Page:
|Feb-21-14|| ||Benzol: I can remember playing through most of the games in the 1993 match and Nigel certainly obtained a number of excellent positions. I'm not sure why but somehow he just wasn't able to capitalize on many of them.|
|Feb-21-14|| ||RedShield: After the openings, the gods have placed the middle game.|
|May-07-15|| ||TheFocus: <I met with similar fate (as Martina Navritalova) after I left Czechoslovakia in 1968. Chess tournaments in which I participated were not reported or appeared without my name. The same year Martina left, a book of chess puzzles by two Czech grandmasters, Vlastimil Hort and Vlastimil Jansa, was published in Prague. The publisher Olympia printed 18,000 copies and when it was done, some censors discovered my name attached to one of the games. They did something unbelievable: they cut out the page with my name, printed a new one without my name and glued it back in the book. They did it page by page, book by book – 18,000 times> - Lubosh Kavalek.|
|May-07-15|| ||RookFile: <Shams: As opposed to other GMs who would happily flush money down the drain? >|
Illogical, grasshopper. You overlook the possibility of simply not paying money, and doing the work yourself.
|May-10-15|| ||TheFocus: <There is no physical punishment in chess; suffering goes on inside the mind. You defend a bad position for hours, you suffer. You lose, you suffer like in any other sport. Suffering euphoria comes when the opponent blunders in a winning position, but it is undeserved> - Lubomir Kavalek.|
|Aug-09-16|| ||PawnSac: < Jim Bartle: I don't remember the details. But Kavalek definitely thought he should have the biggest voice in what openings were chosen.|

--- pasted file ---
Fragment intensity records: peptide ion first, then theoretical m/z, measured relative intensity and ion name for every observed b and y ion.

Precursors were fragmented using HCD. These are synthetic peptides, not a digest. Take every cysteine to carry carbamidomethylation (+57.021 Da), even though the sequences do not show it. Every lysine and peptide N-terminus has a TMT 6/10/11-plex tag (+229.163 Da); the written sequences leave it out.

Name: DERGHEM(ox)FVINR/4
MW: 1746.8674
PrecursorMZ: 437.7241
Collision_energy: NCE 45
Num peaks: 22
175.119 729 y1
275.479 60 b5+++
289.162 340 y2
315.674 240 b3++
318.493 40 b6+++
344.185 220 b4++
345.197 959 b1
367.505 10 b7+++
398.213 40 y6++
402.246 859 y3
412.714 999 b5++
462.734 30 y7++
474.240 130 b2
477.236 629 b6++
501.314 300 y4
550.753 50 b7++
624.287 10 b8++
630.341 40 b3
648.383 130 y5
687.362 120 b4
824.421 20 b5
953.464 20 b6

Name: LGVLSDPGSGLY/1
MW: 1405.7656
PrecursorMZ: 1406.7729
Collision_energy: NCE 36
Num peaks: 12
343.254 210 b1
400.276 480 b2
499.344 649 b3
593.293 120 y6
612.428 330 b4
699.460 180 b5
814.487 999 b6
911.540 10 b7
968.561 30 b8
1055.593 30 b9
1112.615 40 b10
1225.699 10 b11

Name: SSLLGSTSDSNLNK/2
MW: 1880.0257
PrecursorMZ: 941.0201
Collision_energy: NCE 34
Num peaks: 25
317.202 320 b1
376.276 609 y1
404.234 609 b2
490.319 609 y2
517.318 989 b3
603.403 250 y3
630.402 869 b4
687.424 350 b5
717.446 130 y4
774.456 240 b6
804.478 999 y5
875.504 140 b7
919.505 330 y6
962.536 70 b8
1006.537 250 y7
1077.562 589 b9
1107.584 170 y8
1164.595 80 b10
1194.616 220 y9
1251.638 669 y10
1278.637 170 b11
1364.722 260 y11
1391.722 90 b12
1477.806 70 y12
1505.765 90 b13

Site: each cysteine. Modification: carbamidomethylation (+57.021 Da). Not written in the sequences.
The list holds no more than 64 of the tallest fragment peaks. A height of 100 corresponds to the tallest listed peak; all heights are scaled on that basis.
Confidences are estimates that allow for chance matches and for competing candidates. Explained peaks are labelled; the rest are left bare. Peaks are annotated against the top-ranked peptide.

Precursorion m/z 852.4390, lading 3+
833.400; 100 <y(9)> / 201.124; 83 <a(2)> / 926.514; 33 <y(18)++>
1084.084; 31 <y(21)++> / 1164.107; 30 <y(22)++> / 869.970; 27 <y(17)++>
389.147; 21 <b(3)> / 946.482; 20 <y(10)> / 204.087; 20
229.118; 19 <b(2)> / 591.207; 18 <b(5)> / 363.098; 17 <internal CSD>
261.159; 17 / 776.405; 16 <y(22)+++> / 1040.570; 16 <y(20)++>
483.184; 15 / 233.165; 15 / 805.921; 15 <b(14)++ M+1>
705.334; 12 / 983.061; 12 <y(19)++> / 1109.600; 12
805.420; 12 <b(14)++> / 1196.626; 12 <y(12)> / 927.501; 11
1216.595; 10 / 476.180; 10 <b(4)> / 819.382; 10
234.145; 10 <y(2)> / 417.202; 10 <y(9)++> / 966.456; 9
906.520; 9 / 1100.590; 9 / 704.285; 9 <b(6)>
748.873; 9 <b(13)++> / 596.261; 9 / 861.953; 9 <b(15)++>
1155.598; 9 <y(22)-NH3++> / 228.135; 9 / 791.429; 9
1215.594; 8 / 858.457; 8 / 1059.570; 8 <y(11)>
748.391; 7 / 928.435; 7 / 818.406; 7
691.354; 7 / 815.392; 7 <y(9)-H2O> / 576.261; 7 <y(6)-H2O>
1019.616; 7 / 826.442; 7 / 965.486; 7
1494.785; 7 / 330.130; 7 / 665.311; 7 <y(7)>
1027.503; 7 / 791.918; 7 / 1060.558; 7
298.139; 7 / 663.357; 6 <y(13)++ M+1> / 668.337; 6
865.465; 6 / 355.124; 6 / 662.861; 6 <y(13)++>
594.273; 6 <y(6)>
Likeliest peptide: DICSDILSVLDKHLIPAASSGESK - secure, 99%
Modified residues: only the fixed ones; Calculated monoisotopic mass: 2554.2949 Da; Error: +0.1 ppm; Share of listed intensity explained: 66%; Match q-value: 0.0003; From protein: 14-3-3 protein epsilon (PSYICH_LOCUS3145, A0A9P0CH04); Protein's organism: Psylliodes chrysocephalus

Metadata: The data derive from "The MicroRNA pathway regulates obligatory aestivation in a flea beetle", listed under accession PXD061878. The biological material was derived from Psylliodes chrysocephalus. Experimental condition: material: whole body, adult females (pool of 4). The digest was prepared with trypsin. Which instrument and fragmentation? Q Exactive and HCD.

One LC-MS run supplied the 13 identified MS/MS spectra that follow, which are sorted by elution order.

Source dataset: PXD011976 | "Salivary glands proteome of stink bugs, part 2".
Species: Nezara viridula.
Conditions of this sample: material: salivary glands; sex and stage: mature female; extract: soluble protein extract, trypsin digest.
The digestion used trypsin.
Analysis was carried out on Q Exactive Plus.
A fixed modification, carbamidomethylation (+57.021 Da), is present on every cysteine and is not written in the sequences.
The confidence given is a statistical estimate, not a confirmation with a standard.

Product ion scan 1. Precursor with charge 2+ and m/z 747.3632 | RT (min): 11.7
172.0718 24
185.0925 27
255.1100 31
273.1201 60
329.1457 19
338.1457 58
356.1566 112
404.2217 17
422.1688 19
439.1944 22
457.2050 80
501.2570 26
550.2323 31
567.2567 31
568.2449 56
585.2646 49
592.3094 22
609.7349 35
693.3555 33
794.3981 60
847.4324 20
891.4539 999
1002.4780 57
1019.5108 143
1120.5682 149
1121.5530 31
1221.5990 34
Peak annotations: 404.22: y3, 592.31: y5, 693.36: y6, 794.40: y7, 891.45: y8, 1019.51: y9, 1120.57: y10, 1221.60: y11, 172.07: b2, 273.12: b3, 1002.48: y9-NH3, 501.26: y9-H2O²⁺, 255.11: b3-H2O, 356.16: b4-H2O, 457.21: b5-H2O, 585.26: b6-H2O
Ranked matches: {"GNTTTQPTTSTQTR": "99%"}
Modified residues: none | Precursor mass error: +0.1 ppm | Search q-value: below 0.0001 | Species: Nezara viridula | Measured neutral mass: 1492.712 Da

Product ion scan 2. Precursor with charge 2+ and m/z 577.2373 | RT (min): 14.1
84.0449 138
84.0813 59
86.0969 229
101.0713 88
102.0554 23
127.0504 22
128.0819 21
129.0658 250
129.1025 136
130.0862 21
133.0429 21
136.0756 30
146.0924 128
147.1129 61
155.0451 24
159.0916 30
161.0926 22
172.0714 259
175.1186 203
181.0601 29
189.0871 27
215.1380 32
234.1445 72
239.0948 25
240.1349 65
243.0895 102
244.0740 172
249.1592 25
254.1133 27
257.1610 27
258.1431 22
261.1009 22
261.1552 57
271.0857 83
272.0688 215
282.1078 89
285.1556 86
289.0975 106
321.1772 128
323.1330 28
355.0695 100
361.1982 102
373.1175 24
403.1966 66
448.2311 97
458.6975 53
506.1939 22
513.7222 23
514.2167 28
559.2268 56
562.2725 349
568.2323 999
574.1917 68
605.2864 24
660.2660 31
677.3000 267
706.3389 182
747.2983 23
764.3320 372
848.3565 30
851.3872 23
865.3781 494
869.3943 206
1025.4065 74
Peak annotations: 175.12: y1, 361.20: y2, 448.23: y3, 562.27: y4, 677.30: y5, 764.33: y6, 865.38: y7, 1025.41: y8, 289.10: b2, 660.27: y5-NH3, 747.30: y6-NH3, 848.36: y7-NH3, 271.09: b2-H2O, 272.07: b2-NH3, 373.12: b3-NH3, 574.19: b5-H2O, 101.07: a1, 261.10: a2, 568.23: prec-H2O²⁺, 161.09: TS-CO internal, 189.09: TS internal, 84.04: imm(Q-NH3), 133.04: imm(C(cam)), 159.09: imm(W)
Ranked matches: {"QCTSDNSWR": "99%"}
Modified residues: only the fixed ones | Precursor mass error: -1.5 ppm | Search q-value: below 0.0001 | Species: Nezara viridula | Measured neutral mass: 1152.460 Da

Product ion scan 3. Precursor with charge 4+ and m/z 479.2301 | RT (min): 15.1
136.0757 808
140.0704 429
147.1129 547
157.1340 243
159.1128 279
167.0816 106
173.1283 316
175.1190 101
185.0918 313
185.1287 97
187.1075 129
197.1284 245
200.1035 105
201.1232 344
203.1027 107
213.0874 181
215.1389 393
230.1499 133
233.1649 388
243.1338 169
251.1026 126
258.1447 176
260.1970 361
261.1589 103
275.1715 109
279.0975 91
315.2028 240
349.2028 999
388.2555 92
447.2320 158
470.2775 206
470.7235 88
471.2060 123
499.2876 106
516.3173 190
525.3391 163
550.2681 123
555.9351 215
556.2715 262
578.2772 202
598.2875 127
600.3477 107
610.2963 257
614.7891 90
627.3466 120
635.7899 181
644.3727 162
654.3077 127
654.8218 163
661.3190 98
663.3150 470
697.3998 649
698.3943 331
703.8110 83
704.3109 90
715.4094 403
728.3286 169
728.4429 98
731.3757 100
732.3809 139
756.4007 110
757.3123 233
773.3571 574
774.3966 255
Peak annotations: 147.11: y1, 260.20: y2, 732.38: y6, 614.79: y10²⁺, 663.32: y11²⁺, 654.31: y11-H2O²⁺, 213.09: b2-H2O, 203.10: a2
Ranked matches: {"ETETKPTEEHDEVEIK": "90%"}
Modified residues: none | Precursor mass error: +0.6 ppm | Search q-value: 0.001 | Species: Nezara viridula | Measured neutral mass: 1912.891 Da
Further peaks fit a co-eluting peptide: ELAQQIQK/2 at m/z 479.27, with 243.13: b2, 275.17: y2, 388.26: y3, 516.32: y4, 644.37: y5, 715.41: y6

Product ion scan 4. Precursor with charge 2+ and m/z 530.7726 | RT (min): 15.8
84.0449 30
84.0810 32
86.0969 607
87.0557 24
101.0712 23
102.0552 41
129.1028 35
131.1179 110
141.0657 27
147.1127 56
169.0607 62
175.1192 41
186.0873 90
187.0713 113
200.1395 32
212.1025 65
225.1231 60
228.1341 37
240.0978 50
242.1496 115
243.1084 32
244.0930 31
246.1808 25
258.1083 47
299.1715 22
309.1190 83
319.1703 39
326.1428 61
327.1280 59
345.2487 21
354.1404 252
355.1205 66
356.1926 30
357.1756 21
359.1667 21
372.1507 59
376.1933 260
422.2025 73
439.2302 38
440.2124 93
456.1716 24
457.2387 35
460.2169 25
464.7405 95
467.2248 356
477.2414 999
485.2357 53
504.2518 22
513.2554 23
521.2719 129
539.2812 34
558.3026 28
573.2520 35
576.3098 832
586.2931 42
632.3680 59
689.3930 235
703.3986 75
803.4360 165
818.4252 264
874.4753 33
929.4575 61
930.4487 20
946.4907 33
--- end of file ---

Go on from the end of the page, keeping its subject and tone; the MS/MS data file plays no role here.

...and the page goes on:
Shams: <JB> Well, that's not entirely unreasonable but of course that should have been discussed prior to his being hired. >
When you choose a second for a major match like that, its too late to build a new opening repertoire. A player chooses openings that produce positions that result in the type of positions he handles well. The idea is to strengthen one's handling of the openings he already has experience with, searching for nuances and refinements deeper in his existing opening knowledge. You can't just jump into all new lines in which you have had no practical OTB experience, because when you are out of book or facing unclear positions, instinct supports analysis. The last thing you would want is to be in completely uncharted waters solving problems for which your opponent is prepared. That would put you in continual time trouble.
If i was selecting a 2nd it would be a player that prefers many of the openings i play, but has a different style or handling, so as to introduce new ideas or insights, or possibly find stuff that I have not considered, or overlooked in the lines i already play.
|Aug-09-16|| ||saffuna: I certainly agree with that. As I remember, Short and Kavalek prepared the Marshall as the major defense against 1. e4, then Kasparov played anti-Marshall variations.|
|Aug-09-16|| ||TheFocus: Happy birthday, Lubomir Kavalek.
Player of the Day
|Aug-09-16|| ||Howard: His birthday is the same as mine, though he's quite a bit older.|